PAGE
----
By the time I left my first wedding dress shopping appointment, I was teetering on the edge of becoming a homicidal lesbian terrorist. By the time I got home, I was sad and deflated and needed emotional rescue.
It was my first time inside a bridal salon, and my first outing trying on wedding dresses. Before going, I researched salons, found a lovely boutique in a progressive Marin town, had recommendations from friends and Yelp, made the appointment weeks ahead, and emailed clarification in advance. “I’m a mature, curvy bride, and my fiance is female.” I wanted to help them avoid the mistake of presuming I’m hetero, and I wanted them to be prepared with styles that would be appropriate for an older, curvier client. I was confident I was going to be a great appointment.
Um, well, not so much. The sales agent, who proudly told me she was the owner’s mother, first off asked me “what are the men wearing?” Ugh. And here we go. Once I told her there was no wedding party and my fiance, who’s female, would be wearing a midnight blue three-piece suit, she became less than enthusiastic about helping me. I should have walked out then. She proceeded to half-heartedly pull some dresses for me, without adding any consultation or value, and practically rolling her eyes. Their floor samples were all in small sizes. She was herself thin and bony, and her fat phobia was palpable. For a moment, I thought I was maybe being too sensitive, and mis-perceiving homophobia, weight discrimination, and a hint of ageism all at the same time. But then, in walked two young, slender, straight women, without an appointment, and she *flew* over to them, passed me on to the shop girl (who was sweet), and started fawning over her new customers. I overheard they had just started casually looking around for dresses, and the wedding was in over a year. Mine was in a few months, and I was ready to buy that day.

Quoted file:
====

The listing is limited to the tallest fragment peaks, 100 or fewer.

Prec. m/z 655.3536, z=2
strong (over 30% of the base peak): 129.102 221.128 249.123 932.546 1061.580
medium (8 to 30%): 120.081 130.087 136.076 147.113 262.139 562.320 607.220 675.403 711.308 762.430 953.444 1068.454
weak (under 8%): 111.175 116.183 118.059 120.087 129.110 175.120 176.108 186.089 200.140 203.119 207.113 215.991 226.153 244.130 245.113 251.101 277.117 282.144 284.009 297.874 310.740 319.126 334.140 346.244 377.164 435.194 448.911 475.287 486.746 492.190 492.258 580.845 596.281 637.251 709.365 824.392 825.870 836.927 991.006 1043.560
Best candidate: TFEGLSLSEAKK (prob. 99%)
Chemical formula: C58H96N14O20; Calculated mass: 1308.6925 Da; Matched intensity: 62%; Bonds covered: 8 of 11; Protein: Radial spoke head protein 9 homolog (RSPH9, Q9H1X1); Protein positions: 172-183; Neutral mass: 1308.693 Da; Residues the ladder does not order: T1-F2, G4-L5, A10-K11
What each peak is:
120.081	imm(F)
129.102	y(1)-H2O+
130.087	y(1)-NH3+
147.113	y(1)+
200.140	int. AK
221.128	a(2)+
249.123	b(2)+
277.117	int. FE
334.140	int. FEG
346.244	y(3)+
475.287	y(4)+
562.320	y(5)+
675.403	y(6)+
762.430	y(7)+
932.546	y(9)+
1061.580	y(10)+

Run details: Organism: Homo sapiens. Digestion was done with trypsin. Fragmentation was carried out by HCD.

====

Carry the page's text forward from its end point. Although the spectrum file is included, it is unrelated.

Frustrated and infuriated, I left the salon, muttering curses and composing the negative Yelp review in my imagination. Off with their heads.
Worse yet, by the time I got home, I was a tearful mess. The experience had touched some really tender nerves. I felt dissed and a lifetime of body image issues came tumbling down on me. I wanted to crawl into bed and never come out.
A few weeks later, after resurrecting my self confidence and appreciation for my zaftig figure, I ended up having an amazingly wonderful experience at David’s Bridal in Pinole, CA. Drake and daughter accompanied me, we had a queer- and curvy-positive sales agent, and they had acres of beautiful dresses that both fit and flattered. I walked out with a dress I was thrilled with. Five stars.
In the end, I was disappointed with the alterations, and cringed when I saw some of the photographs, but that’s fodder for another post about how to avoid dreaded dress regret.
Enjoy your Queer Wedding!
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